The NRA welcomes these well-heeled members into its Ring of Freedom if they pony up at least a thousand dollars a year. These people rub shoulders with the mega-donors of the gun lobby, who give over a million dollars for life, and are ushered into the “golden ring of freedom.” These folks, mostly gun industry CEOs, are given gold blazers, which mark them in the convention hall as VVIPs.
The annual meeting in Houston featured a list of private events for these greats that were not made public to rank-and-file NRA members. Ring of Freedom elites were invited to arrive a day early, stay in a special bank of rooms at the luxurious Marriott Marquis – replete with a rooftop “lazy river” pool shaped like the state of Texas and of its own “private airlift”. Walkway crossing the convention center, carefully avoiding crowds of protesters on the sidewalks below.
A calendar obtained by rolling stone says these NRA bigwigs began celebrating, Thursday, just two days after the Uvalde massacre, with a morning skeet shoot and a “Freedom Ring Partners’ Luncheon.” NRA”. (Participants were not disclosed, but the NRA lists among its “Top 10 Industry Allies” the likes of Ruger, Smith & Wesson, Taurus and Glock.)
On Friday morning, in the George Bush Grand Ballroom at the convention center, the NRA hosted its Freedom Ring Celebration Breakfast. A bouncer stood at the door to keep average members at bay, but from the door NRA CEO Wayne LaPierre could be seen on a large screen, along with Larry and Brenda Potterfield, founders of Midway USA, an armory online which was the main sponsor of the Convention. He awarded them the “NRA Defender of Freedom” award.
At noon, there was the annual Women’s Leadership Forum luncheon, attended by NRA members who appeared to be on their way to an upscale wedding reception, held in a gated room in the Marquis.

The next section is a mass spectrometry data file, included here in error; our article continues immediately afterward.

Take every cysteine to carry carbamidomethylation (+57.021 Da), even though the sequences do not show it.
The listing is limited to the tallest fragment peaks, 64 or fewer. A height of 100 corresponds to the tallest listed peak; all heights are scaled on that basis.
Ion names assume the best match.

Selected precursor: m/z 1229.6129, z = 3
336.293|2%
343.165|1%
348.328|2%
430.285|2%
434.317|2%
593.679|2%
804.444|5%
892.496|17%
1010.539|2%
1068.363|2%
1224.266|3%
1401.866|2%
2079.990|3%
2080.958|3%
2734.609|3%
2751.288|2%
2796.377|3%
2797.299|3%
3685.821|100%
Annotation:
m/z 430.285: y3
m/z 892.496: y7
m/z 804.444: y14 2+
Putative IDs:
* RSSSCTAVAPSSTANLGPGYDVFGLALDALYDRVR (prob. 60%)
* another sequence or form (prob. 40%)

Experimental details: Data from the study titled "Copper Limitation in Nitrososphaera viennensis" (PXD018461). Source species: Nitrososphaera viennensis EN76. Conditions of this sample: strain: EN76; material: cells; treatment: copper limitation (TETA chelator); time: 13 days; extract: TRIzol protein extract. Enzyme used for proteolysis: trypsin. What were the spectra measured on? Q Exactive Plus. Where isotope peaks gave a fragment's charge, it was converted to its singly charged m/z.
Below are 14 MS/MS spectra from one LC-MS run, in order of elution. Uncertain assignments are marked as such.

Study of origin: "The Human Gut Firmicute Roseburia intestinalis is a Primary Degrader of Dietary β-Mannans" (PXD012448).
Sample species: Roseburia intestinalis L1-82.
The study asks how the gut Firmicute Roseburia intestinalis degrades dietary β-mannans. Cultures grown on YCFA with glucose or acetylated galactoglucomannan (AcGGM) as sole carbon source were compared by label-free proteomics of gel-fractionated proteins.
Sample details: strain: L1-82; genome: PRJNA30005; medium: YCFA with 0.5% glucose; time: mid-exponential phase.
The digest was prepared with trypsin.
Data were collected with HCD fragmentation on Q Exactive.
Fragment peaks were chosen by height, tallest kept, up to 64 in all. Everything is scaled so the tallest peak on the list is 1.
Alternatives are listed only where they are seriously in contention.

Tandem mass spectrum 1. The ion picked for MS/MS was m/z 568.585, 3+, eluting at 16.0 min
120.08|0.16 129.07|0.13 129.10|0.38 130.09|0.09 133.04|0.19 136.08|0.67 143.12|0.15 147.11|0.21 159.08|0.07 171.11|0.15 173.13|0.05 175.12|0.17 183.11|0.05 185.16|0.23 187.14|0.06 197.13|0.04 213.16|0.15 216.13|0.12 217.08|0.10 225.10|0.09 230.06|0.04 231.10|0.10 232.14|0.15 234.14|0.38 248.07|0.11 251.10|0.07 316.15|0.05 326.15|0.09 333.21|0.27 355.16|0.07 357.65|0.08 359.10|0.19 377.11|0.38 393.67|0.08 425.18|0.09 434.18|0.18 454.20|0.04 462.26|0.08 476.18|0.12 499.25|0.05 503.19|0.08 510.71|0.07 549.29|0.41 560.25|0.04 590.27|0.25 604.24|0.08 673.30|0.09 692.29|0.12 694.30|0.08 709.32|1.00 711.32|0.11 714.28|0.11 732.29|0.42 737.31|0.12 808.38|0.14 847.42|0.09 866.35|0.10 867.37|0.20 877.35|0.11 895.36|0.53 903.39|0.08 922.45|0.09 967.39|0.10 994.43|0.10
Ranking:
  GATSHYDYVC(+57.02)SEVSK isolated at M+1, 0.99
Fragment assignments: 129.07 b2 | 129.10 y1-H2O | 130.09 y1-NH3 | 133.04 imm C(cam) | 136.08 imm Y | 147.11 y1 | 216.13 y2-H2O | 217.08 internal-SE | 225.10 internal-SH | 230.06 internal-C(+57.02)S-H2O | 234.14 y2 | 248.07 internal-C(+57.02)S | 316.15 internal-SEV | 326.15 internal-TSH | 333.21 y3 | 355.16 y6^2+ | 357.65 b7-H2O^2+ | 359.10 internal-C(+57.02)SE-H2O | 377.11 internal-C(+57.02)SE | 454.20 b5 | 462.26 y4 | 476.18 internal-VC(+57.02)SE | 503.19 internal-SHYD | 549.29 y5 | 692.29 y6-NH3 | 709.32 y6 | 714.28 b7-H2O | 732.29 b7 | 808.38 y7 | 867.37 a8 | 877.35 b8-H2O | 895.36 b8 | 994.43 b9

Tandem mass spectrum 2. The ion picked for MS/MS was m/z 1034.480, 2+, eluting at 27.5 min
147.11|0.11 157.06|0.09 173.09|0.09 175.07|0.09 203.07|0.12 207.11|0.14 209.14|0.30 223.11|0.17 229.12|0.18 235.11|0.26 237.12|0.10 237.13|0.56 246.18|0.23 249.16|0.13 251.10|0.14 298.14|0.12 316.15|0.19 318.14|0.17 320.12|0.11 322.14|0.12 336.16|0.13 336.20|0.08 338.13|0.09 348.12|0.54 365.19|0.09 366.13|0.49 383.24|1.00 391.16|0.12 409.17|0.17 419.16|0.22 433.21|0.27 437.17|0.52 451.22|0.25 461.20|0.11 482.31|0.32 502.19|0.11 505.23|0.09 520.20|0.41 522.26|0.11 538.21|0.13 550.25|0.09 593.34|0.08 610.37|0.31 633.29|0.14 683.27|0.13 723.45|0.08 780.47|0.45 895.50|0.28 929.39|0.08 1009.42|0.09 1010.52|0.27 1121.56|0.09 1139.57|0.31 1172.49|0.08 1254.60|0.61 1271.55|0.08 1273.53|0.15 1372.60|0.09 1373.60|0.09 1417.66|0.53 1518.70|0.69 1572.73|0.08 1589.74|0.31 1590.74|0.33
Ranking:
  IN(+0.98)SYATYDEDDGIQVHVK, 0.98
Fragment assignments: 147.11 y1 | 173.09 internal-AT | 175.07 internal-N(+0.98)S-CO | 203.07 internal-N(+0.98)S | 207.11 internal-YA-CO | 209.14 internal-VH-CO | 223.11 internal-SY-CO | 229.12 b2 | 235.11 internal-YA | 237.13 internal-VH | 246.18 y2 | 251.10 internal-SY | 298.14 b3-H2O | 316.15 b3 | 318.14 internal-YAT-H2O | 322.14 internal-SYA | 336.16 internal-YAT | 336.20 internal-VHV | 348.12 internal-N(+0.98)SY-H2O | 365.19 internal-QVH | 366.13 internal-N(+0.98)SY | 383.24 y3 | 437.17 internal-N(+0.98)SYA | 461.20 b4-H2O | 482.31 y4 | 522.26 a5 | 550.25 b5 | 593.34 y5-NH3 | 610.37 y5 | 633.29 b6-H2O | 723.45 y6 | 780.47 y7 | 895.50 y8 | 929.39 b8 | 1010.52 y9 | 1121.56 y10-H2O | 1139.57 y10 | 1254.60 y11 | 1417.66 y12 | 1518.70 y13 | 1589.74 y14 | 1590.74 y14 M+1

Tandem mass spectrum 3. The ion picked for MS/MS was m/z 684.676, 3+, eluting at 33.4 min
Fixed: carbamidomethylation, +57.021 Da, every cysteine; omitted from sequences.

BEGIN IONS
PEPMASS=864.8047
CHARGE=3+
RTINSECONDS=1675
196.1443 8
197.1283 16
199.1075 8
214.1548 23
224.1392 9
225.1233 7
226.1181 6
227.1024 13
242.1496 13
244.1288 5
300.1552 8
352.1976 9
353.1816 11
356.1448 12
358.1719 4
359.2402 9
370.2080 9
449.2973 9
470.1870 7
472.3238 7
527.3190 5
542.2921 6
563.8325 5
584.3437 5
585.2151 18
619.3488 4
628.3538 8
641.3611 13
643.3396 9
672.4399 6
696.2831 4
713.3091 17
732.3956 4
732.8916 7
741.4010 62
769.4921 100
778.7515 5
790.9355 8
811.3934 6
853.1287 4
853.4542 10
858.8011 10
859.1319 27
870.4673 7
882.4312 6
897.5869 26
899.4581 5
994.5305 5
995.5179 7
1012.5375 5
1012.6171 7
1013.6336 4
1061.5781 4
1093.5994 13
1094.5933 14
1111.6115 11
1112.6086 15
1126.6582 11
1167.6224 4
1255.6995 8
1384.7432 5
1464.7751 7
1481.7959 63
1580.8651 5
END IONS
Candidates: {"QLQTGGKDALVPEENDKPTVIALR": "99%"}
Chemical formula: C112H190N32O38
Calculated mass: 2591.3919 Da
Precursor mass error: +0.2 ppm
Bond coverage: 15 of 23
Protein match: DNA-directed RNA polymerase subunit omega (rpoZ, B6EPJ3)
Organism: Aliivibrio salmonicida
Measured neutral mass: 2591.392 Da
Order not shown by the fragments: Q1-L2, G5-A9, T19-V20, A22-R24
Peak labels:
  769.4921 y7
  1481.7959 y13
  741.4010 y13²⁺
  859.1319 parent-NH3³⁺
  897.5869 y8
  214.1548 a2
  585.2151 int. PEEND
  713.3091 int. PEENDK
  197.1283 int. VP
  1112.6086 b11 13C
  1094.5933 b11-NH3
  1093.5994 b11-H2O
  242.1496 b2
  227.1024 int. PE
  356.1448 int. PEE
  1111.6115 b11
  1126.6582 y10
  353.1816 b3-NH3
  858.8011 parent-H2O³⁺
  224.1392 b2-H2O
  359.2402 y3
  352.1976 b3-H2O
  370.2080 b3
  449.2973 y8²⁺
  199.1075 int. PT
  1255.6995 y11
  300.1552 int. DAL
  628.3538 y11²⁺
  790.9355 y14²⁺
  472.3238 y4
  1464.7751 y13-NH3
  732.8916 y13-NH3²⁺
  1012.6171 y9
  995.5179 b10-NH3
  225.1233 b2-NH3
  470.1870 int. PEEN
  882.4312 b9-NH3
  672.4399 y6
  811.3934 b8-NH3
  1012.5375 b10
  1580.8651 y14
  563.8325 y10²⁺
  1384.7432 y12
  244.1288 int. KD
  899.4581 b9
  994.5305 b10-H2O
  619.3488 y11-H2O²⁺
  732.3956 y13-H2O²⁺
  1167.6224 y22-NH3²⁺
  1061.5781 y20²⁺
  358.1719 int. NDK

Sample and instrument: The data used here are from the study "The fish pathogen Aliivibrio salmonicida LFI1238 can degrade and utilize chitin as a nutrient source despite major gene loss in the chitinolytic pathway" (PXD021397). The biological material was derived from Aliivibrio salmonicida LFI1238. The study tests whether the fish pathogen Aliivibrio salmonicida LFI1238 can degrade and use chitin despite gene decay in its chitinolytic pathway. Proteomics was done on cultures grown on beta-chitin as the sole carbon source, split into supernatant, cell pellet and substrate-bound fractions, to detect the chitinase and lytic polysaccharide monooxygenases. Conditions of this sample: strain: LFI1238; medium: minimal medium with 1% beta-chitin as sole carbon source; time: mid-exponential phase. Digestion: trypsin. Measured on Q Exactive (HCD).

Amid Friday night speeches, when even Donald Trump and LaPierre performed mourning rituals for the children of Uvalde, the Potterfields – Larry in his gold blazer – were paraded on stage to highlight the power of money at the NRA. They were holding a huge check for $21 million, representing the sum of donations to the NRA from the dealership’s long-running “round up” program, which allows buyers to send small change from each purchase to the association of rifles.
That night, in the ballroom of the nearby Hilton, the NRA held a dinner and auction to benefit its lobbying arm, NRA-ILA. Attendees, dressed in new clothes – including a woman who wore boots that appeared to be made from real zebra skin – and gulped Perrier as they picked up their wristbands for a closed-door event billed as featuring “leaders of the Second Amendment, industry leaders and special guests,” to bid on finery at auction, including “engraved firearms, artwork, hunts, and one-of-a-kind items.”
On Sunday, the NRA’s “Grand Ole Night of Freedom Concert” was canceled after all performers pulled out, out of respect for Uvalde’s victims. The NRA did not know if its “cigar and bourbon reception”, scheduled to follow the concert, had taken place.